Creator of Cancer-Cure Diet Faked Her Cancer

Nick Mulcahy

April 23, 2015

The creator of a best-selling mobile phone app and cookbook, The Whole Pantry, has confessed that her story of healing terminal brain cancer through diet and other natural therapies is a fabrication.

"None of it's true," said Australian entrepreneur Belle Gibson, who claims to be 23 years old, in a magazine interview published this week.

The admission comes after weeks of public questioning of Gibson and media exposes of falsehoods and contradictions in her cancer cure story.

But it also comes after Gibson, who is the mother of a 4-year-old boy, achieved great success and visibility, aided by various powerful media.

Her $35 cookbook was published by Penguin Books in Australia and had been due to be distributed in the United Kingdom and United States this month before its recent cancellation by the publisher.

In addition, Gibson's $3.79 app has been downloaded at least 300,000 times and was voted Apple's Best Food and Drink App of 2013. The app was, at one time, supposed to part of the recently launched Apple Watch.

Gibson also reportedly ran two fundraising campaigns for various charities, but never distributed most of the money.

Gibson's health problems began when she was age 20 and had a reaction to the HPV vaccine, Gardasil (Merck & Co, Inc), she has claimed.

Belle Gibson. Source: Rex USA

Gibson said she subsequently experienced vision, memory, and walking problems and then had a stroke before being diagnosed with malignant brain cancer and given 4 months to live. She also later claimed that she had uterine, liver, blood, and spleen cancer.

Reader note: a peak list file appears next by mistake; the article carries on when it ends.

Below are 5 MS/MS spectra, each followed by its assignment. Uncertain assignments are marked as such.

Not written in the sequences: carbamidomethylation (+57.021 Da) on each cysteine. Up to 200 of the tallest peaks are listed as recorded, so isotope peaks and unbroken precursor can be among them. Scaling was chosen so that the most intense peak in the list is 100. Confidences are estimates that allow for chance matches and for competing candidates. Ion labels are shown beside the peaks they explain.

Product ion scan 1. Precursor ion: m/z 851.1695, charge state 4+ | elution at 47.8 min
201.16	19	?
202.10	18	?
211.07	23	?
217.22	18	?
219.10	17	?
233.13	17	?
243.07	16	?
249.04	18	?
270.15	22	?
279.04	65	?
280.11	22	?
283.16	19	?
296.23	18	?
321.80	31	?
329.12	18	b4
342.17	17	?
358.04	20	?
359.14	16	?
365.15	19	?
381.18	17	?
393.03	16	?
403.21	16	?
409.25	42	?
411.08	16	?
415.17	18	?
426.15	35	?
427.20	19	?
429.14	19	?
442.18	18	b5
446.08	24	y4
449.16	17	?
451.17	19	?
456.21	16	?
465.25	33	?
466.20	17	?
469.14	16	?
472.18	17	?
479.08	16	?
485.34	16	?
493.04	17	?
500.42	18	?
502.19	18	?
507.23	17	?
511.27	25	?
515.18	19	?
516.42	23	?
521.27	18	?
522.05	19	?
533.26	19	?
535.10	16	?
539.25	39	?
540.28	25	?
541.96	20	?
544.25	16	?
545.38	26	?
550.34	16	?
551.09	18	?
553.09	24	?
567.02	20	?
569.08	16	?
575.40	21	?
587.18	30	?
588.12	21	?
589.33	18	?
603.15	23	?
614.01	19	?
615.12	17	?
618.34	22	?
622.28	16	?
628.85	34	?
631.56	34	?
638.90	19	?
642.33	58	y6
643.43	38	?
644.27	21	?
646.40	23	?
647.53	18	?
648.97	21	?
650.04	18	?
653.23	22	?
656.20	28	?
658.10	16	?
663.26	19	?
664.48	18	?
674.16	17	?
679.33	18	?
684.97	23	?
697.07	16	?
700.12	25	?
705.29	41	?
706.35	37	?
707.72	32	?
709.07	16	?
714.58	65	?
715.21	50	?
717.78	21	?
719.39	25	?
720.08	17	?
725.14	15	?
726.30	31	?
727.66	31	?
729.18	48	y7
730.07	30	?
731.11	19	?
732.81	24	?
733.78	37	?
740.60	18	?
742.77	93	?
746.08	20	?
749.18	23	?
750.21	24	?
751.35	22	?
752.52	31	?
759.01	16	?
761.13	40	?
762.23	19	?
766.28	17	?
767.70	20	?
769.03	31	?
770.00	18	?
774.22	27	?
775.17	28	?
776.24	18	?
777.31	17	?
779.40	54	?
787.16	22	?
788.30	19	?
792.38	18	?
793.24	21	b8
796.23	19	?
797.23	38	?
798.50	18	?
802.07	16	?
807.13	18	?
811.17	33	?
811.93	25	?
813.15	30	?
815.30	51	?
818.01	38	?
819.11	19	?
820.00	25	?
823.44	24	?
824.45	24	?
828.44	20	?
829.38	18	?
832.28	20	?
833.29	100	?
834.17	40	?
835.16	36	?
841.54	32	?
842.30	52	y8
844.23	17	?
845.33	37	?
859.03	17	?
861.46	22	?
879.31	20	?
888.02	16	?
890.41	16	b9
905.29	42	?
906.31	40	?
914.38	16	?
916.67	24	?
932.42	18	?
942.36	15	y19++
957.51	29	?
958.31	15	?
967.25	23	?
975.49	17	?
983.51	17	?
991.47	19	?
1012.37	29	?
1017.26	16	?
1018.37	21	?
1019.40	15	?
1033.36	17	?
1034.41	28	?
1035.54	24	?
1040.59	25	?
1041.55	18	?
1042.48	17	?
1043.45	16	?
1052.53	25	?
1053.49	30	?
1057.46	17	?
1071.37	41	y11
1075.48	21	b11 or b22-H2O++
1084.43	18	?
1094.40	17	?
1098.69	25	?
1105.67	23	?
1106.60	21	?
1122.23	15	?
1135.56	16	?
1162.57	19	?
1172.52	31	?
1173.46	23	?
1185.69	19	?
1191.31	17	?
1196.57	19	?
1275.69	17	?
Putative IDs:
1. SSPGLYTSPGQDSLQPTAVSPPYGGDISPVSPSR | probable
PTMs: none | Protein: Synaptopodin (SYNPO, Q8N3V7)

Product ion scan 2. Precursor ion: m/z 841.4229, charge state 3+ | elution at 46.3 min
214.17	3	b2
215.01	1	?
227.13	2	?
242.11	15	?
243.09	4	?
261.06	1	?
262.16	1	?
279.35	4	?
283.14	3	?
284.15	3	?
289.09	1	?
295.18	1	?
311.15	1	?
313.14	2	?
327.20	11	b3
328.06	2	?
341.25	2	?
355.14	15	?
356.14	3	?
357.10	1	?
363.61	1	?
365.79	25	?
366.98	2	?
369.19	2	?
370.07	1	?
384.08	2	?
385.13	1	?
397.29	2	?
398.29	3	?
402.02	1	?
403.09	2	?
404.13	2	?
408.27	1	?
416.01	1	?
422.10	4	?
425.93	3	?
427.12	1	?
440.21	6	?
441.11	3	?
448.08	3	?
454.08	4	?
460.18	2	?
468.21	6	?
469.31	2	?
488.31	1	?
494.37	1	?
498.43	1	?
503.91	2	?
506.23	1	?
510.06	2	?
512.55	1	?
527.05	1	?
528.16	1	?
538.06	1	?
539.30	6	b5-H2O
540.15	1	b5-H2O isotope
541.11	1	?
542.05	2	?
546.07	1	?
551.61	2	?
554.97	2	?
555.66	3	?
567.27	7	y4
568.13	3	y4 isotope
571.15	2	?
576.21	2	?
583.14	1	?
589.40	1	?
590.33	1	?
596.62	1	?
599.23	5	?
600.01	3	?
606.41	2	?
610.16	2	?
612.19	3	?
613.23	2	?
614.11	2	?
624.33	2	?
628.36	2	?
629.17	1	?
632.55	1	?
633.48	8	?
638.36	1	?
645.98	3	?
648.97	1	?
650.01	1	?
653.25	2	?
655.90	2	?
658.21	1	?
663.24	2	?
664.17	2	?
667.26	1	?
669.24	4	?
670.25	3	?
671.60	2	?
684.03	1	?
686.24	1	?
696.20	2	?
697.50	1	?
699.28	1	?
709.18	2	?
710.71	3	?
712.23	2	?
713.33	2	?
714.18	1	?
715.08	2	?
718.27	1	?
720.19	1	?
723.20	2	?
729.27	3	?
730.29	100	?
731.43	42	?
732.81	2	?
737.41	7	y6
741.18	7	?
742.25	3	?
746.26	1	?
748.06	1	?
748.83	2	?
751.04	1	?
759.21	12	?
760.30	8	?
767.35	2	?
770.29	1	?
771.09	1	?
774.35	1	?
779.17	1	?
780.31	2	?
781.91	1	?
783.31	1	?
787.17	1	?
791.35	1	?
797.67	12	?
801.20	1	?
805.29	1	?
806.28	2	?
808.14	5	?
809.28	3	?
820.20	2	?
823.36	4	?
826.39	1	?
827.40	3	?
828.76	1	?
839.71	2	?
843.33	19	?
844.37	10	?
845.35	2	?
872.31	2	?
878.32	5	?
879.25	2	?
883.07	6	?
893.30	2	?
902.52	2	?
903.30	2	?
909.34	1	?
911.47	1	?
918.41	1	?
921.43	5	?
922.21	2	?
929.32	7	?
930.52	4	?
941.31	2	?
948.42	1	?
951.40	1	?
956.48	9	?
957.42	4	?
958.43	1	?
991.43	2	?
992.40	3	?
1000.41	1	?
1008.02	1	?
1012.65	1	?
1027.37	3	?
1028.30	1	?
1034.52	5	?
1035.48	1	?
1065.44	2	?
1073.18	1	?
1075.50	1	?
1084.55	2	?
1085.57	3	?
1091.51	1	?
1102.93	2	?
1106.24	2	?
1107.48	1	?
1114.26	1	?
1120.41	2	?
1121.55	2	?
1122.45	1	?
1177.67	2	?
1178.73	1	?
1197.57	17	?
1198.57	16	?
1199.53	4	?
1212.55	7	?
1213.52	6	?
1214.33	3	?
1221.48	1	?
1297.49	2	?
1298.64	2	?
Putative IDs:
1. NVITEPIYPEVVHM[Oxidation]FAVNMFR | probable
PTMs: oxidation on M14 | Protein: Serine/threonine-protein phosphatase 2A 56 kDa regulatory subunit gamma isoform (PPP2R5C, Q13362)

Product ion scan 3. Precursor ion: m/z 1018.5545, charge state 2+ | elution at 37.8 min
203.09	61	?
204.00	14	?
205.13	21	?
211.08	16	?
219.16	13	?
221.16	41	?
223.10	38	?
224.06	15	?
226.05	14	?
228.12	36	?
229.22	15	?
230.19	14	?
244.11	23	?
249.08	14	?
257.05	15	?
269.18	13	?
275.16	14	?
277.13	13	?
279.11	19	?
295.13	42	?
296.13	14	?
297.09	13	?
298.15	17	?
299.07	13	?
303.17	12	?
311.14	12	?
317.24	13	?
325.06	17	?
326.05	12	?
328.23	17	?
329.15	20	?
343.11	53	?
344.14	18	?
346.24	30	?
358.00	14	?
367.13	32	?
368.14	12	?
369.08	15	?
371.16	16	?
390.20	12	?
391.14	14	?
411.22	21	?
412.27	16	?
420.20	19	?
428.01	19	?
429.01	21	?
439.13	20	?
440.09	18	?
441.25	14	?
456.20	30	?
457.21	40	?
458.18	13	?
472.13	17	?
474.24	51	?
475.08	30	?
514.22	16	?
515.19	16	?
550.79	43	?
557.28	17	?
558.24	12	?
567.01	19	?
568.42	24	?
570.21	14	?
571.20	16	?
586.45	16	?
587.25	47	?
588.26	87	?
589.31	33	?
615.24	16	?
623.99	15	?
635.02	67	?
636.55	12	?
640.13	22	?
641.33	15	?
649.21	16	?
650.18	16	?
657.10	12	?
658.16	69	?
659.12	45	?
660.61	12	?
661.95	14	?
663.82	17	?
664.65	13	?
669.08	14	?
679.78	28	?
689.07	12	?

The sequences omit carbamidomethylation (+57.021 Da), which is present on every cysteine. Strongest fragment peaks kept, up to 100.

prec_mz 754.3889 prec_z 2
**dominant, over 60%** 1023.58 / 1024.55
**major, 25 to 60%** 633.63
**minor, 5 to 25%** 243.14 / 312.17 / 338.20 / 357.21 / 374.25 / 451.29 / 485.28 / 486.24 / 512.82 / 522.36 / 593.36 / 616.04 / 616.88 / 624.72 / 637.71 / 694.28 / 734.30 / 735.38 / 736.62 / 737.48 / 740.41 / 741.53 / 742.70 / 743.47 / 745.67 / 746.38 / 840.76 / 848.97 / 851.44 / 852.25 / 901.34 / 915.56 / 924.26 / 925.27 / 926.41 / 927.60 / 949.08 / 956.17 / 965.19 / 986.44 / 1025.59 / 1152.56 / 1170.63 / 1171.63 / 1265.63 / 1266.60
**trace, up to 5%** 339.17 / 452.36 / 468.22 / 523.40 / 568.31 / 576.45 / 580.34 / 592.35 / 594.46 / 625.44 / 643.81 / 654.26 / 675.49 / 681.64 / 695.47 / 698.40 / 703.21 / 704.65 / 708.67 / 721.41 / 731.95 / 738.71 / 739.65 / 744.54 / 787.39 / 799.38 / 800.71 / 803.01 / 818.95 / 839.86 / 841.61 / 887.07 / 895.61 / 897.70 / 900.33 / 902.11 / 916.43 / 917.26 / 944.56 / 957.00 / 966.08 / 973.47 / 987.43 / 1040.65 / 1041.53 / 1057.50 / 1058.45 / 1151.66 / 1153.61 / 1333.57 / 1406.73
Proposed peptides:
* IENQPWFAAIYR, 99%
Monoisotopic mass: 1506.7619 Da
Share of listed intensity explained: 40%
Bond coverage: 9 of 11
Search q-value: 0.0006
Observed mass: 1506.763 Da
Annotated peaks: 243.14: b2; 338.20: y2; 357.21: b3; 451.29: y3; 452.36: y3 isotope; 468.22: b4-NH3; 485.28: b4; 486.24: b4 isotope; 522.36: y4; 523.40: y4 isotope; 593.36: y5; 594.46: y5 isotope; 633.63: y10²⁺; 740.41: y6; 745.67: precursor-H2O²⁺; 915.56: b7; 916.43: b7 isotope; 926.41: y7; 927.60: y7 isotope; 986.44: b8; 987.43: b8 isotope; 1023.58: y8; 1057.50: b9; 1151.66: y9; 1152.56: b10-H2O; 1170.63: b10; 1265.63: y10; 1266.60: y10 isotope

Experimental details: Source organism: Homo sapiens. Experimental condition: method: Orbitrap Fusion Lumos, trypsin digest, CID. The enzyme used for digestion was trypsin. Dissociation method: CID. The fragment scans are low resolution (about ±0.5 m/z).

However, an investigation last month by The Australian newspaper revealed multiple public contradictions since 2009 about Gibson's supposed age, ailments, treatments, and miraculous recoveries.

Nevertheless, in her book, Gibson describes walking out on conventional cancer treatment with chemotherapy and radiation after 2 months. In an online excerpt of the book, Gibson says that she began "a quest to heal myself naturally...empowering myself to save my own life, through nutrition, patience, determination and love — as well as vitamin and Ayurvedic treatments, craniosacral therapy, and a whole lot of other treatments."

An Australian cancer researcher, Darren Saunders, PhD, from the Garvan Institute of Medical Research in Sydney, said Gibson is not the only person at fault in the hoax. He criticized "enablers," including journalists and publishers.

We need to be skeptical of the mythical lone genius selling magical cures. Dr Darren Saunders

"There is no evidence that diet works as a replacement for chemotherapy, surgery, or radiotherapy to treat cancer," he said.

Dr Saunders continued: "This story shows the difficulty scientists have in getting their stories heard over snake oil salespeople."

"Hopefully this will make people think twice and do some basic checking of facts," he added. "We need to be skeptical of the mythical lone genius selling magical cures that ignore basic science and hard evidence."

In comments published this week, Gibson expressed how she would like to be seen now that the truth is out.

"I don't want forgiveness," Gibson said. "I just think [speaking out] was the responsible thing to do. Above anything, I would like people to say, 'Okay, she's human.' "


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